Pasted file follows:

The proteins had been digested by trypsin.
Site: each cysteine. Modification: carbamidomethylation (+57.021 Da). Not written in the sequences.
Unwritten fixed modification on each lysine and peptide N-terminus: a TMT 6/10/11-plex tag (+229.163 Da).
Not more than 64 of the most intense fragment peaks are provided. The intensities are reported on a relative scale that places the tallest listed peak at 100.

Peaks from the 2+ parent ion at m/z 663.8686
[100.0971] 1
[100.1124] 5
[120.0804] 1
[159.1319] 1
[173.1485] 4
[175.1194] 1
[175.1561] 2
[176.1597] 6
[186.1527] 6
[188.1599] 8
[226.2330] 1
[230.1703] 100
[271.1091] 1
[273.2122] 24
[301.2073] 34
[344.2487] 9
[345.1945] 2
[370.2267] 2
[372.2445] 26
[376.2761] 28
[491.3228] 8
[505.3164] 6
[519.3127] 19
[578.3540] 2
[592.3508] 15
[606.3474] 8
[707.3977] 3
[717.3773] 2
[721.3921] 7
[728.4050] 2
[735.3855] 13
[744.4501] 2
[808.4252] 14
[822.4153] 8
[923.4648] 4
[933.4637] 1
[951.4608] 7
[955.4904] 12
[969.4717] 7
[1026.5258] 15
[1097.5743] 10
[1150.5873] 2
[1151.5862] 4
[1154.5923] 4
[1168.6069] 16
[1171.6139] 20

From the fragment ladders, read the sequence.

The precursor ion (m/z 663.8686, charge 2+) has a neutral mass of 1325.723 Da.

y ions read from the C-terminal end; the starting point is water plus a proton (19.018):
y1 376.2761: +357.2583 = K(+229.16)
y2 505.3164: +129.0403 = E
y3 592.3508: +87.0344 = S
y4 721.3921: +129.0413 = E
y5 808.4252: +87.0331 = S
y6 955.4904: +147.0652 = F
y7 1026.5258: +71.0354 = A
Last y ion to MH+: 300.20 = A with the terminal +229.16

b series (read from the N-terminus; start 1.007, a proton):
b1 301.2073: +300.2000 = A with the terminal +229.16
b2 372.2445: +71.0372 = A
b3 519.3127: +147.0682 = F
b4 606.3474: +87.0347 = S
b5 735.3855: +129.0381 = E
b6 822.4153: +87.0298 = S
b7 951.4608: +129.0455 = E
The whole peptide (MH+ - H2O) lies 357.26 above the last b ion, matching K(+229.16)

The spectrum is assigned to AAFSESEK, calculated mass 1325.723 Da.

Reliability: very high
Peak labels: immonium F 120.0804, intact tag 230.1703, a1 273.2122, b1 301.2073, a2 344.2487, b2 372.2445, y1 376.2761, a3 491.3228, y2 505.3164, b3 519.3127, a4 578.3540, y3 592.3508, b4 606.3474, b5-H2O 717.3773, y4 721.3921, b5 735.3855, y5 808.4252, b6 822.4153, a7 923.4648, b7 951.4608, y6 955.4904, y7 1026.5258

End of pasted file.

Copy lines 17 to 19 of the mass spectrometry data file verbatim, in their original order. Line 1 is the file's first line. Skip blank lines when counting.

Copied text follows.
[230.1703] 100
[271.1091] 1
[273.2122] 24